I know I sounded a bit whiny. I couldn’t help it. Years ago, I learned the hard way that I have a very poor tolerance for spooky stuff. I’d gone with my late husband to a screening of Carrie, the movie made of the Stephen King book by the same name. That last scene where Carrie’s hand shoots up out of the grave had me so terrified I almost went into shock. My teeth chattered and I shook like the leaves on a maple sapling before a tornado hits. It took me weeks to calm down.
I was not interested in submitting myself to being jumped at, touched, or grabbed in the dark by people I didn’t know. Especially if they’re dressed like Frankenstein or the Mummy or even Count Dracula. Ugh.
No sirree. I’m not interest in paying to be shocked and surprised.
Detweiler laughed and pulled me close. “Come here, you.” He hugged me. I relaxed into his arms, a place where I always felt safe. Listening to the soft lub-lub-lub of his big heart reminded me that I wasn’t alone in this world. “If you don’t want to visit a haunted house, we’ll find another way to have fun on Halloween. No problem.”
I stayed in Detweiler’s arms, but rotated slightly so I could see my friends. Clancy and Johnny were joined by Laurel Wilkins and her fiancé Pastor Joe Riley. What a cute couple those two are. Joe and Laurel both are in their late twenties. When they walk by, people turn and stare because they are two exceptionally good-looking people. I mean, you feel like you’re in the company of Hollywood stars when you’re with the two of them. And nice? Shoot. You couldn’t find two sweeter people.
Clancy and Johnny aren’t really a couple, but they are pals, so they occasionally accompany each other rather than sit home alone. It’s an arrangement that suits both of them very well. Clancy could easily be mistaken for Jacqueline Kennedy, she’s got those dramatic, classy looks. And Johnny, well, Johnny is a scamp. There’s a roguish side to his personality that comes through with every move he makes.
I hated disappointing all of them. They had their hearts set on celebrating this Halloween by all of us doing something special.
The question was, what?
Now that I’d put the kibosh on going through one of the many “haunted houses” that regularly sprang up this time of year all over the metro-St. Louis area, what would we do for fun?
“Look, I don’t want to be a party pooper. You all should go without me. I’ll be fine passing out candy at my house.” Of course, I didn’t mean a word of that. I would hate to be left out, but it did seem like giving everyone else permission to carry on was the gracious thing to do.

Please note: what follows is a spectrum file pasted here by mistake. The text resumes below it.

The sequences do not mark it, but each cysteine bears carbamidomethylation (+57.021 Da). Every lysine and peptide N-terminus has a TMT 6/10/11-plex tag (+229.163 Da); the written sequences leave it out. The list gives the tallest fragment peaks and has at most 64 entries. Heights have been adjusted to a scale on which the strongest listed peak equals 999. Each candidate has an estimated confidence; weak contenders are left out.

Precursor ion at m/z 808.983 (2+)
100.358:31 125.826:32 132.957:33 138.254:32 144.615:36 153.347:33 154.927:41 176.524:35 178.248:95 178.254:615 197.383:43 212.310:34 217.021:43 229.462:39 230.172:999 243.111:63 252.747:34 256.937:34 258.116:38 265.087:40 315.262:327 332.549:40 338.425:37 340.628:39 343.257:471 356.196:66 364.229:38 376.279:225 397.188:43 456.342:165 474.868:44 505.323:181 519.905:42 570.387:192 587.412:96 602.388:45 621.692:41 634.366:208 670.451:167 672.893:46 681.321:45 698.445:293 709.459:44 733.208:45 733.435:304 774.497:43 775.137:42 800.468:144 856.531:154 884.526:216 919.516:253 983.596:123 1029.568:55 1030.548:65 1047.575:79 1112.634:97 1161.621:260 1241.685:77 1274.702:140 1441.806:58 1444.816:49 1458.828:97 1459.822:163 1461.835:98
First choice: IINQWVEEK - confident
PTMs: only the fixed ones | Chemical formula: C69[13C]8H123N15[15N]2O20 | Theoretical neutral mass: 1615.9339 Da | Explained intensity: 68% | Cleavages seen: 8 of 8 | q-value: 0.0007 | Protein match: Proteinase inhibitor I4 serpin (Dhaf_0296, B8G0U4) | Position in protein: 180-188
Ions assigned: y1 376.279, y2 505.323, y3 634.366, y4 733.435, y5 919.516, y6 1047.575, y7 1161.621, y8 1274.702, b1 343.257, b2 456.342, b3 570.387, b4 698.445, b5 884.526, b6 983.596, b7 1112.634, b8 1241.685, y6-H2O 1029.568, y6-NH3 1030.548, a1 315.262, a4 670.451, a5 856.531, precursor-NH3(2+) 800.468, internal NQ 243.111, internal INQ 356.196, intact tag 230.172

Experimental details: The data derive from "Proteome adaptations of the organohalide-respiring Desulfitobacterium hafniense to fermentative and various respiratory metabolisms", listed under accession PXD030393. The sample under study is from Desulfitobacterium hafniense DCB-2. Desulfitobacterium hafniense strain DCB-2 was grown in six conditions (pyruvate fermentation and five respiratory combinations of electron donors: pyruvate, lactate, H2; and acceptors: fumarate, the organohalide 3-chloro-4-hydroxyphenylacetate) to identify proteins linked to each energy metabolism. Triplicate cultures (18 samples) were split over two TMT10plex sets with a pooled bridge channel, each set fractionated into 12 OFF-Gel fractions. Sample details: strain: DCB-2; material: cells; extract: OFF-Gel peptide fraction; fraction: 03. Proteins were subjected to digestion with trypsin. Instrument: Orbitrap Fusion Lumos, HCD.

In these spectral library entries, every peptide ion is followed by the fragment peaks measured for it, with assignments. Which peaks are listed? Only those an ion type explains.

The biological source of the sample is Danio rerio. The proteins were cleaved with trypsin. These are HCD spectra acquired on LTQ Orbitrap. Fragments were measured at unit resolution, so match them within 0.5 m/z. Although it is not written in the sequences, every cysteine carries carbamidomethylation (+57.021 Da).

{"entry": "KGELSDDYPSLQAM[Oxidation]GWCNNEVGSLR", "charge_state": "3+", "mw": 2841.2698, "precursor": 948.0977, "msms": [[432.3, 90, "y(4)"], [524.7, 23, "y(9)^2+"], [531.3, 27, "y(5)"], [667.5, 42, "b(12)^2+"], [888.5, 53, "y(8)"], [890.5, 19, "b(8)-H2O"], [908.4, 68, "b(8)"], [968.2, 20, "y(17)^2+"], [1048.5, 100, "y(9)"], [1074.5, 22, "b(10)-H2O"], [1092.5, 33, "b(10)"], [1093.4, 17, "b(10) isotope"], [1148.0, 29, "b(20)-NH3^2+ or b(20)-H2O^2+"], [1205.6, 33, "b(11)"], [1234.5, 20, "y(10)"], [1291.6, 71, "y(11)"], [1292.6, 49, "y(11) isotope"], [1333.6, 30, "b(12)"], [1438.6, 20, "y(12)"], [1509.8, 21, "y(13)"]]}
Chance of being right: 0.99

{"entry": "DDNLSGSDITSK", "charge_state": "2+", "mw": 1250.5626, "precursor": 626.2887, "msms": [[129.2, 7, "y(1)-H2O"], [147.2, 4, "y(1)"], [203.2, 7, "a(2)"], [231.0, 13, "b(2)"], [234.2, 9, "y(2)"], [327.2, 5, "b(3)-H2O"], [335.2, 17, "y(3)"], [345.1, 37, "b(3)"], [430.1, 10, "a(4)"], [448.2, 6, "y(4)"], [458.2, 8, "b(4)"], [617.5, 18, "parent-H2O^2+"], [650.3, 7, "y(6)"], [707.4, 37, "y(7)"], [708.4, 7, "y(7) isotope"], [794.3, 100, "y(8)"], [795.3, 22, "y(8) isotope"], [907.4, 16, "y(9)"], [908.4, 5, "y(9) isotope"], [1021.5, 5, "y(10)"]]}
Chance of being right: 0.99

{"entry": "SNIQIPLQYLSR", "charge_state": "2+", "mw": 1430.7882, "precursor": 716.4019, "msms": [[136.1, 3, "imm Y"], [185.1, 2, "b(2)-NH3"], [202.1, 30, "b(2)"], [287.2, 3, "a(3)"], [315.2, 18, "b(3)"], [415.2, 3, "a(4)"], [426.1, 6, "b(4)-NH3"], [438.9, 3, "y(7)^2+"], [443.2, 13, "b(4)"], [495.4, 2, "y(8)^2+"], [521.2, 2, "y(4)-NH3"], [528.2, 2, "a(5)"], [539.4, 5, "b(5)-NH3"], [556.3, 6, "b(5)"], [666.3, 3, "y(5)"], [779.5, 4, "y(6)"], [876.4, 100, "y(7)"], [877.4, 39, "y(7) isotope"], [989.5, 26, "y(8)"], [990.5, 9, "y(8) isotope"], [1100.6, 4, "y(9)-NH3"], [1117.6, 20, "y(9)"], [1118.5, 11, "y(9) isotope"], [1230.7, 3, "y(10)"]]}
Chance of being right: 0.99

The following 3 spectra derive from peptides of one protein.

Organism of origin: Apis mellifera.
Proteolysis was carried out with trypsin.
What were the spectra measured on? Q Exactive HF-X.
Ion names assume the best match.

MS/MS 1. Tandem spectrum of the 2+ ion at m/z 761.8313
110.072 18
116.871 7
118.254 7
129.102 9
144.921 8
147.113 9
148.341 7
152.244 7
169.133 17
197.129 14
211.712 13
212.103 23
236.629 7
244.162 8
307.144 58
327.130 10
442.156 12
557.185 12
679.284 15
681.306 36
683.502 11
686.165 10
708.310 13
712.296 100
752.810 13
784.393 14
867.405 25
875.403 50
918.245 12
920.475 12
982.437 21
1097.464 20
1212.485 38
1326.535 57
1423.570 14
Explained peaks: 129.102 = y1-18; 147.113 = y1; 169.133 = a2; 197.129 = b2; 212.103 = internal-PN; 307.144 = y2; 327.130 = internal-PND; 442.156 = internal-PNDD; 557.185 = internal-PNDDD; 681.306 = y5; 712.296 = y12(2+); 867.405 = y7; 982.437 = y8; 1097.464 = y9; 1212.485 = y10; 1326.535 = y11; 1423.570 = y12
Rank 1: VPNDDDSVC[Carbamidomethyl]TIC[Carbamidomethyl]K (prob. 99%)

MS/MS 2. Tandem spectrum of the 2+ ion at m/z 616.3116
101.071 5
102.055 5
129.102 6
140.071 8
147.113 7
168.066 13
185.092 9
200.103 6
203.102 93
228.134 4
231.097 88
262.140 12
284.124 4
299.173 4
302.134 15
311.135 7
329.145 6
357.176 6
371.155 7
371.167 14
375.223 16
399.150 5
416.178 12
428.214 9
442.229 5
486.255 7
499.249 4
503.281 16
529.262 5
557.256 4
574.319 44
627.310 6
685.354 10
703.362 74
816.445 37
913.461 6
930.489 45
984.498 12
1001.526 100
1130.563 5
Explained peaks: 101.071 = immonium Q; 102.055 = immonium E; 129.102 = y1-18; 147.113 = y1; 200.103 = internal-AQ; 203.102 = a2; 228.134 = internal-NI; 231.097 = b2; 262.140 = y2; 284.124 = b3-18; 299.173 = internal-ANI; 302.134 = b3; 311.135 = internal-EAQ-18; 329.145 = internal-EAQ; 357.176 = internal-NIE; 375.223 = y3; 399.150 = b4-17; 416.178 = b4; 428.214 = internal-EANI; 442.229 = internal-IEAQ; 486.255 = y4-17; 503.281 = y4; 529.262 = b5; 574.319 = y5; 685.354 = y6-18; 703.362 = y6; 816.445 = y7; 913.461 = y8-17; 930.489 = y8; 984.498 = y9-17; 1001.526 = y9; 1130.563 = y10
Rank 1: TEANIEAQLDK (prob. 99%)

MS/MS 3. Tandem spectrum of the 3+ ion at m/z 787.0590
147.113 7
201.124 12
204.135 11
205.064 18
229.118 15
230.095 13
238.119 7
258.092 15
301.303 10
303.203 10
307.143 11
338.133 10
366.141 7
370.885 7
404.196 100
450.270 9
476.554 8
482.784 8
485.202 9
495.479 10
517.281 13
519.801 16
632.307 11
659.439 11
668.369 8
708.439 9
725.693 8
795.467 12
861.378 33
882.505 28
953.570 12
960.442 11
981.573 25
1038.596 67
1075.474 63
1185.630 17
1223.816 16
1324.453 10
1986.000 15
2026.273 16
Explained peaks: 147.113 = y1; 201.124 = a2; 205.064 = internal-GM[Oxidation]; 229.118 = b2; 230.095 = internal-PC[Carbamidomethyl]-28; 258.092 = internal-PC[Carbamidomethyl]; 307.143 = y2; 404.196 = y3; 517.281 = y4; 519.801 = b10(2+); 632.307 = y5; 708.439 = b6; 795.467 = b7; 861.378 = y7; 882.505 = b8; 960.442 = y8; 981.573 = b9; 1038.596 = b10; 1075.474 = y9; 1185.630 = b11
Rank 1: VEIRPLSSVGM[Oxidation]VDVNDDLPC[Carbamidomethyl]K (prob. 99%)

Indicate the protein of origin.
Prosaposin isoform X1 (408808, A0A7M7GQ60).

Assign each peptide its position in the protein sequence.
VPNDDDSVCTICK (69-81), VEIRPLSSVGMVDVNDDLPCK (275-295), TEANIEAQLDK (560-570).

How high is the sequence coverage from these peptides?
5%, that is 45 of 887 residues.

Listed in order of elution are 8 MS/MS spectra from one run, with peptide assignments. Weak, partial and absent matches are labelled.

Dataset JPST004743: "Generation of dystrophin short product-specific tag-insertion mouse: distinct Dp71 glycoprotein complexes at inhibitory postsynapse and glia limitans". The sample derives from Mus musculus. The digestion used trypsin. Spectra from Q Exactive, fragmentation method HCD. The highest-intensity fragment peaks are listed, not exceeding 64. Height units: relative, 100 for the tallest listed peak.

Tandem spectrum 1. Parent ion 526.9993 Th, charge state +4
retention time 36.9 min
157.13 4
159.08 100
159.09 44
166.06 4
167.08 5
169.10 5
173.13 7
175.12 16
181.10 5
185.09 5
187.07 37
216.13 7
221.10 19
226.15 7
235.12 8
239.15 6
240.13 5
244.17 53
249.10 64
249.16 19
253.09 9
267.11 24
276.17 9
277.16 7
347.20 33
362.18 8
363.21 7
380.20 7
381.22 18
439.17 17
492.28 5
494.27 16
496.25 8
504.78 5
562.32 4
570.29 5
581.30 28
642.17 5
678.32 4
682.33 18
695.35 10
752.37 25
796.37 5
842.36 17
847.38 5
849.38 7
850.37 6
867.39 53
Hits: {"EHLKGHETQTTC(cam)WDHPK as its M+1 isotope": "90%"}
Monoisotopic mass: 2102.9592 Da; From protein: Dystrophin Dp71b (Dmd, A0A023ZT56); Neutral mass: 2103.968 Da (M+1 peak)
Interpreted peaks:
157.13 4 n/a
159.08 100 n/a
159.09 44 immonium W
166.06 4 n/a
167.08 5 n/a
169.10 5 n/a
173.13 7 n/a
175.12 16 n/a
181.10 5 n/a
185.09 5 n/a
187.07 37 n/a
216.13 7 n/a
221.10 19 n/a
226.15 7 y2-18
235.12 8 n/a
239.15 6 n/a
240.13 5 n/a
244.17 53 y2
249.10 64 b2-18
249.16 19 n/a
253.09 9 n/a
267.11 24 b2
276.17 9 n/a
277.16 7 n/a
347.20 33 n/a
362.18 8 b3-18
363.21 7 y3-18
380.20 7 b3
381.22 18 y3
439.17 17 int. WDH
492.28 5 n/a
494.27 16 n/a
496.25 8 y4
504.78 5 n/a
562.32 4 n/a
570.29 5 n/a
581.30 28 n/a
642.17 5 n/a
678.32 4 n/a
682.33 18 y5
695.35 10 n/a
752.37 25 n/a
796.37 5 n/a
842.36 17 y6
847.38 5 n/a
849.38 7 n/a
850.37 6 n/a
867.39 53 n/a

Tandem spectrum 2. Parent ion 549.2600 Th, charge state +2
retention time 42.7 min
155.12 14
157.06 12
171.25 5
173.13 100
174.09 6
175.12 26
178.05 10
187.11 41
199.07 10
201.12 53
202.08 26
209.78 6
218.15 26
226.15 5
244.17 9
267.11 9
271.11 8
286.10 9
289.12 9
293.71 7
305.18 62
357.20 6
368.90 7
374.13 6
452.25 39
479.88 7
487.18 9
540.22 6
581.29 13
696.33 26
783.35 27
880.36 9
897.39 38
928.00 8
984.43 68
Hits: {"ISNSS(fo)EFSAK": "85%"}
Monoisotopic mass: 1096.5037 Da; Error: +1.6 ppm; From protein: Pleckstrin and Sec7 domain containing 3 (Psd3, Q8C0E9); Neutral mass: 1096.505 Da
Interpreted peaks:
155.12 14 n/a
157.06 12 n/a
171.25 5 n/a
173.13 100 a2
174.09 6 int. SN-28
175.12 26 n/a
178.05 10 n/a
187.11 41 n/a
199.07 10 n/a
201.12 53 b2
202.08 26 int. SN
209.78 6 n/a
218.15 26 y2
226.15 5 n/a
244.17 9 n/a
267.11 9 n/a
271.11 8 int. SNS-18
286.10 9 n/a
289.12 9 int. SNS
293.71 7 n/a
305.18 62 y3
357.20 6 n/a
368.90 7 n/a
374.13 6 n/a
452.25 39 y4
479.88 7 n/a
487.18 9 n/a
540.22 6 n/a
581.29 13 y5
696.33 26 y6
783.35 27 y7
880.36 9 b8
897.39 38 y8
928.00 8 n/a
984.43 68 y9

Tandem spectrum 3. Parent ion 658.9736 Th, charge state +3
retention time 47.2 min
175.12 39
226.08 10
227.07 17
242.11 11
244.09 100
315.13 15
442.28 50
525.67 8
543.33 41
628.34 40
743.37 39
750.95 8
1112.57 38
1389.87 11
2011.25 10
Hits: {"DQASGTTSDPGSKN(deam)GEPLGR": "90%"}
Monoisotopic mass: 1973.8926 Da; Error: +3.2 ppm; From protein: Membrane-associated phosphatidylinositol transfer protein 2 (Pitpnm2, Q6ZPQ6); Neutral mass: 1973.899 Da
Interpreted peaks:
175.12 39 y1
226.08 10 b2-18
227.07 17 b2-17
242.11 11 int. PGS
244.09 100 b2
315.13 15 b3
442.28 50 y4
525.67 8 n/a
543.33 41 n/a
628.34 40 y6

“Mo-om,” moaned Anya, my thirteen-year-old daughter, who had just joined us. “I’m too big to trick or treat. Sitting home on Halloween will be, like, totally boring. Geez.”
“I didn’t quit trick or treating until I was sixteen,” said Laurel. “But I understand what you mean, Anya. Don’t worry. We’ll think of something fun to do.”
. “Kiki, we wouldn’t enjoy ourselves if you don’t come,” Clancy Whitehead patted me on the back as I pulled free from the big detective’s embrace. “And Anya’s right. Sitting at home would be a drag. So, we’ll make another plan. I’ve never been overly fond of haunted houses either. Some of them are okay, but I was in one where this hand reached out and--”
“La-la-la-la-la,” I stuck both fingers in my ears and sang. “Don’t want to hear it!”
“Geez, Mom,” said Anya. “You are being such a baby about all this.”
“Anya-Banana, it’s okay. Your mom is just being honest with us. We’re all friends here. That’s the way good friends operate. They take each others’ wishes into account,” said Detweiler. He was the only adult officially authorized to call my darling daughter by her old nickname. The hunky detective and my daughter had a wonderful relationship. He was very careful to be totally respectful and clear about boundaries with her, and he was teaching her that sticking up for her rights and feelings was important. He’d seen too many teens talked into stupid stunts by their peers. And worse, he’d handled a grisly abuse case where the stepfather was molesting his stepdaughter. Detweiler, Anya and I had even discussed the situation over the dinner table one night, with him emphasizing that she should never hesitate to tell the authorities if someone acted inappropriately toward her or her friends. No matter how powerful the perpetrator seemed to be.
I could see that he was supporting me in nixing the haunted house to help Anya realize that friends don’t push friends into uncomfortable situations.
I have to admit, my heart was overflowing with love for my daughter and my new beau. I’d heard a lot of horror stories about women with kids getting involved and bad outcomes. But so far, the three of us had been able to discuss frankly any hiccups along the way to becoming a family.